# Bit extraction

Some applications require directly manipulating bits of integers. Concrete provides a bit extraction operation for such applications.

Bit extraction is capable of extracting a slice of bits from an integer. Index 0 corresponds to the lowest significant bit. The cost of this operation is proportional to the highest significant bit index.

Bit extraction only works in the `Native`

encoding, which is usually selected when all table lookups in the circuit are less than or equal to 8 bits.

Slices can be used for indexing `fhe.bits(value)`

as well.

Even slices with negative steps are supported!

Signed integers are supported as well.

Lastly, here is a practical use case of bit extraction.

prints

## Limitations

Bits cannot be extracted using a negative index.

Which means

`fhe.bits(x)[-1]`

or`fhe.bits(x)[-4:-1]`

is not supported for example.The reason for this is that we don't know in advance (i.e., before inputset evaluation) how many bits

`x`

has.For example, let's say you have

`x == 10 == 0b_000...0001010`

, and you want to do`fhe.bits(x)[-1]`

. If the value is 4-bits (i.e.,`0b_1010`

), the result needs to be`1`

, but if it's 6-bits (i.e.,`0b_001010`

), the result needs to be`0`

. Since we don't know the bit-width of`x`

before inputset evaluation, we cannot calculate`fhe.bits(x)[-1]`

.

When extracting bits using slices in reverse order (i.e., step < 0), the start bit

**needs**to be provided explicitly.Which means

`fhe.bits(x)[::-1]`

or`fhe.bits(x)[:2:-1]`

is not supported for example.The reason is the same as above.

When extracting bits of signed values using slices, the stop bit

**needs**to be provided explicitly.Which means

`fhe.bits(x)[1:]`

or`fhe.bits(x)[1::2]`

is not supported for example.The reason is similar to above.

To explain a bit more, signed integers use two's complement representation. In this representation, negative values have their most significant bits set to 1 (e.g.,

`-1 == 0b_11111`

,`-2 == 0b_11110`

,`-3 == 0b_11101`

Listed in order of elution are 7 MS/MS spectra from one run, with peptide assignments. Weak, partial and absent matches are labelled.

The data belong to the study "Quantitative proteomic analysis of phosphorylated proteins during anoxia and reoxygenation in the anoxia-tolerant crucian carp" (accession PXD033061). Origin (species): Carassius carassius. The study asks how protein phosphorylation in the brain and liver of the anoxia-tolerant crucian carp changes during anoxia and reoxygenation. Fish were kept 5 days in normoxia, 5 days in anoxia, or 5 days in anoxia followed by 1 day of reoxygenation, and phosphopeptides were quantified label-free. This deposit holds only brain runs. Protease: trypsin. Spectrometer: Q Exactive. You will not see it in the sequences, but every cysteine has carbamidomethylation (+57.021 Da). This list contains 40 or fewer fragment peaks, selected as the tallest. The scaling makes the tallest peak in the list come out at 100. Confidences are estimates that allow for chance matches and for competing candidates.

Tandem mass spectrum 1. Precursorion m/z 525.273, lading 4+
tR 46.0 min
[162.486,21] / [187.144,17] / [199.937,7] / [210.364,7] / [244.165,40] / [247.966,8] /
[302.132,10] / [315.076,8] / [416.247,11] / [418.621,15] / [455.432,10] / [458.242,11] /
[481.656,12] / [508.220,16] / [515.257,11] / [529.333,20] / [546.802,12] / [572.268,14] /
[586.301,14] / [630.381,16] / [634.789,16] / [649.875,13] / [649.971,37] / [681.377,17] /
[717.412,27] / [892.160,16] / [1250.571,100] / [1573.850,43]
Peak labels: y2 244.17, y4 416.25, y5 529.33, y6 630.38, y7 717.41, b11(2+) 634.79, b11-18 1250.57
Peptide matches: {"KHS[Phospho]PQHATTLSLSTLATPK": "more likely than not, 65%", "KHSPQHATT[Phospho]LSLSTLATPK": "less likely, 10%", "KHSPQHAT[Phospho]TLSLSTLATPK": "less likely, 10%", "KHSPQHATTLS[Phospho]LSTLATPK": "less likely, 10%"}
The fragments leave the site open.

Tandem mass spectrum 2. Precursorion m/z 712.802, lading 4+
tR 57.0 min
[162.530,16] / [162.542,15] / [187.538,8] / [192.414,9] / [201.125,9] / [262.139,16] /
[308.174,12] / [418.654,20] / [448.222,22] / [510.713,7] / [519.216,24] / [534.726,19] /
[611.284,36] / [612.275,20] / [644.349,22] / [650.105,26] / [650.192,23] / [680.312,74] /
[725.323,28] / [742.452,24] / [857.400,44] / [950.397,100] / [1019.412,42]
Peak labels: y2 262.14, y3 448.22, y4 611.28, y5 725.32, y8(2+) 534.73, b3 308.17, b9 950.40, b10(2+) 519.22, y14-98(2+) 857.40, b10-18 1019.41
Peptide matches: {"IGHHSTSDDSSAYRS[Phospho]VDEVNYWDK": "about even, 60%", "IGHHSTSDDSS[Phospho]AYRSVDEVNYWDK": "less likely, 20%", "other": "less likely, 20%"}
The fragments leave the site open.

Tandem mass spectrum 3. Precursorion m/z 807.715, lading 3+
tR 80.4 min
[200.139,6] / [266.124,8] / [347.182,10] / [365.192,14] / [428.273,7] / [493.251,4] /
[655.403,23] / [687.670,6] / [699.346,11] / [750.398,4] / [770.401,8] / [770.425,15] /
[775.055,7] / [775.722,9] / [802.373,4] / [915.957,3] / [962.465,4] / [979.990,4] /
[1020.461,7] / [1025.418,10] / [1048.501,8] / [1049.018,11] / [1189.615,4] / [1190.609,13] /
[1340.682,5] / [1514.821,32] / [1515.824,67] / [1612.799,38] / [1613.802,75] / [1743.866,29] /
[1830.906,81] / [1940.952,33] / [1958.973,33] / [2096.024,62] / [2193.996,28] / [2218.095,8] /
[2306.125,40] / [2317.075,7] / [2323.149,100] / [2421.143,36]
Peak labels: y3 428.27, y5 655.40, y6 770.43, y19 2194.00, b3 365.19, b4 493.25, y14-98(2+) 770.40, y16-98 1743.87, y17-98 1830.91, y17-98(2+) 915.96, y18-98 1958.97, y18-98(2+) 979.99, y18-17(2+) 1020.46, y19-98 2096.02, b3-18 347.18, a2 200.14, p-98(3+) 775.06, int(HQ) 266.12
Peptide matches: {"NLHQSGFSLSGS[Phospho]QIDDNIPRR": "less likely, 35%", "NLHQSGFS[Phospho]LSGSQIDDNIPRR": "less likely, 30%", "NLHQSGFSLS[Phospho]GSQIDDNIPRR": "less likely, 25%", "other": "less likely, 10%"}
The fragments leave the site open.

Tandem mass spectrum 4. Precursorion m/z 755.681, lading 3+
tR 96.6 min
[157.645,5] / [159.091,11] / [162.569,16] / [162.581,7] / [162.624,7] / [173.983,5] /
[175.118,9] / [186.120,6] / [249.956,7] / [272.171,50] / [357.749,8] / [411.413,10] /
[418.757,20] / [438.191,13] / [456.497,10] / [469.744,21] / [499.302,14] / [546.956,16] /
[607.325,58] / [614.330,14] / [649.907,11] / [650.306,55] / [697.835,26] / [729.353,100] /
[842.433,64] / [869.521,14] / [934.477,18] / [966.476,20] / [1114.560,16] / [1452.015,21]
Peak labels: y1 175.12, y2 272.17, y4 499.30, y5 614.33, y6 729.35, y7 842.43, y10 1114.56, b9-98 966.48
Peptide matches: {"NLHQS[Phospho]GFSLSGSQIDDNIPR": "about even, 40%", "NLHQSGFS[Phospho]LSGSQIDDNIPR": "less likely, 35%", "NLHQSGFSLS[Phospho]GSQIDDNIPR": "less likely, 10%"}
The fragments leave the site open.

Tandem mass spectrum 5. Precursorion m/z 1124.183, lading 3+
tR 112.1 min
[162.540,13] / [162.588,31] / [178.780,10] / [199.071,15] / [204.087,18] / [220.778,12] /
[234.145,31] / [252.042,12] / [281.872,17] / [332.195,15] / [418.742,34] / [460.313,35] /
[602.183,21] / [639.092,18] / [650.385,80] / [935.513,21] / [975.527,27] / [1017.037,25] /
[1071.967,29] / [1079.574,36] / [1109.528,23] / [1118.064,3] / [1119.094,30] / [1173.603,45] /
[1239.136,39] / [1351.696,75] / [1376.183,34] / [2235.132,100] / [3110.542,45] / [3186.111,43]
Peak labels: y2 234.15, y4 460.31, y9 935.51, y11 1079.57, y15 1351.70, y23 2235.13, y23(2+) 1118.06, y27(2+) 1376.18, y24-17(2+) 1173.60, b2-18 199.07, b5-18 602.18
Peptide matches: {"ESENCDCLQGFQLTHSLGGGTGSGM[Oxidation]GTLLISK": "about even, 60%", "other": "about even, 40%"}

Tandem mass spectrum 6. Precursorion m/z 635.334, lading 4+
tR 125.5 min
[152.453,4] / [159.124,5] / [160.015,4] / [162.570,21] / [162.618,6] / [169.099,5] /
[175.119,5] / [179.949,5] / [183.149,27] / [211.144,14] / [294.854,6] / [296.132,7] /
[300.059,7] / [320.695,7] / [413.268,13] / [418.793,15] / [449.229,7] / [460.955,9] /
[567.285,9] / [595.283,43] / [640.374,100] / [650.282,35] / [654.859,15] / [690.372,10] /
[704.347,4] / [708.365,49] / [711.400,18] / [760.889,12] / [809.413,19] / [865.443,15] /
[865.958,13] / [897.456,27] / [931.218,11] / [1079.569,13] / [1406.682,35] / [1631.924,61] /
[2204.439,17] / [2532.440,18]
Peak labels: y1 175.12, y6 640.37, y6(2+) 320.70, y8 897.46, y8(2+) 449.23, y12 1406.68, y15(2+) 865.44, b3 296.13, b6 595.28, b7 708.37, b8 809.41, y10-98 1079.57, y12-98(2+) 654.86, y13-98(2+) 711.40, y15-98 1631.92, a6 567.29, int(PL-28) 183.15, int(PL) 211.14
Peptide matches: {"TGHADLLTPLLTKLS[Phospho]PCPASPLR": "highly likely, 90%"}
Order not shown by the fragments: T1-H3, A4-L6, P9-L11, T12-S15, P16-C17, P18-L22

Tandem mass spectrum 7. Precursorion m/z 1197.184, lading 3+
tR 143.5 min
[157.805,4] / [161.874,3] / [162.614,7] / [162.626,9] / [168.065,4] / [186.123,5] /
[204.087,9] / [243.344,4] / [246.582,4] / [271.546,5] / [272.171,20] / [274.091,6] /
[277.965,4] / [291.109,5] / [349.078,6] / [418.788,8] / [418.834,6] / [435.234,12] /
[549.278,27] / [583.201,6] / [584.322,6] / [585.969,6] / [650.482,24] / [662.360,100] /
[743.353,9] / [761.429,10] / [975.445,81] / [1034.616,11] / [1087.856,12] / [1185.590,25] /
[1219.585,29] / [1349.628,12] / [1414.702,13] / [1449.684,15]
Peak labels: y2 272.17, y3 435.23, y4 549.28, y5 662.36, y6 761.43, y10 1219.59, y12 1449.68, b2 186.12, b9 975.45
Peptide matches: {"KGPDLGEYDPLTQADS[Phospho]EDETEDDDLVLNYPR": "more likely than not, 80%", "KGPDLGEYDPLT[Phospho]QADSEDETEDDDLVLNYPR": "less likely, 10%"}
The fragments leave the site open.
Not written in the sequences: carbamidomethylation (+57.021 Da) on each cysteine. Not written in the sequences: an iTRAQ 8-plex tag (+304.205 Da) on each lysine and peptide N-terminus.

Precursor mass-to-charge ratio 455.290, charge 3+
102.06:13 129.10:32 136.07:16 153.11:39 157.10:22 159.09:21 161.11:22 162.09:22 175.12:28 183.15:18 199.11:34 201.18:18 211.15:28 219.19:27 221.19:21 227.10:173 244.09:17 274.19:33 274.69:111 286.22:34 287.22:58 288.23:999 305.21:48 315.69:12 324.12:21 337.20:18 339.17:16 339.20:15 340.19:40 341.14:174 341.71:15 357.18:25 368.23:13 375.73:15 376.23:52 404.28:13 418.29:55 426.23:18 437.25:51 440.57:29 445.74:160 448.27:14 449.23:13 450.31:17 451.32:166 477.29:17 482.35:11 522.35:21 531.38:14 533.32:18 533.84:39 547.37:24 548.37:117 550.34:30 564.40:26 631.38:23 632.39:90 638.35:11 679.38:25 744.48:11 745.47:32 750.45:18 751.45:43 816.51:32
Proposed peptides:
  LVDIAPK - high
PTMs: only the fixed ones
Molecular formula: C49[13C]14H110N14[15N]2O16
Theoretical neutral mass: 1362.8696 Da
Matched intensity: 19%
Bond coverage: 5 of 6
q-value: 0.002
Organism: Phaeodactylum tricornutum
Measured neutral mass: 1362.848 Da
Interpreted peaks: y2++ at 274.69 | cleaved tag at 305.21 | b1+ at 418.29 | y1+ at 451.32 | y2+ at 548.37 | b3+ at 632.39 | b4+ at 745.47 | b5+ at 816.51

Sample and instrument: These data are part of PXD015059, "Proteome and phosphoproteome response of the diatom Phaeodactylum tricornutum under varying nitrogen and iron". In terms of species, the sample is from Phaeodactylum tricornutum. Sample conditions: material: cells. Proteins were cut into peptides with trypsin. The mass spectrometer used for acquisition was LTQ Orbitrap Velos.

). Extracting bits always returns a positive value (e.g.,`fhe.bits(-1)[1:3] == 0b_11 == 3`

) This means if you were to do`fhe.bits(x)[1:]`

where`x == -1`

, if`x`

is 4 bits, the result would be`0b_111 == 7`

, but if`x`

is 5 bits the result would be`0b_1111 == 15`

. Since we don't know the bit-width of`x`

before inputset evaluation, we cannot calculate`fhe.bits(x)[1:]`

.

Bits of floats cannot be extracted.

Floats are partially supported but extracting their bits is not supported at all.

## Performance Considerations

### A Chain of Individual Bit Extractions

**Key Concept**: Extracting a specific bit requires clearing all the preceding lower bits. This involves extracting these previous bits as intermediate values and then subtracting them from the input.

**Implications:**

Bits are extracted sequentially, starting from the least significant bit to the more significant ones. The cost is proportional to the index of the highest extracted bit plus one.

No parallelization is possible. The computation time is proportional to the cost, independent of the number of CPUs.

**Examples:**

Extracting

`fhe.bits(x)[4]`

is approximately five times costlier than extracting`fhe.bits(x)[0]`

.Extracting

`fhe.bits(x)[4]`

takes around five times more wall clock time than`fhe.bits(x)[0]`

.The cost of extracting

`fhe.bits(x)[0:5]`

is almost the same as that of`fhe.bits(x)[5]`

.

### Reuse of Intermediate Extracted Bits

**Key Concept**: Common sub-expression elimination is applied to intermediate extracted bits.

**Implications:**

The overall cost for a series of

`fhe.bits(x)[m:n]`

calls on the same input`x`

is almost equivalent to the cost of the single most computationally expensive extraction in the series, i.e.`fhe.bits(x)[n]`

.The order of extraction in that series does not affect the overall cost.

**Example**:

The combined operation `fhe.bit(x)[3] + fhe.bit(x)[2] + fhe.bit(x)[1]`

has almost the same cost as `fhe.bits(x)[3]`

.

### TLUs of 1b input precision

Each extracted bit incurs a cost of approximately one TLU of 1-bit input precision. Therefore, `fhe.bits(x)[0]`

is generally faster than any other TLU operation.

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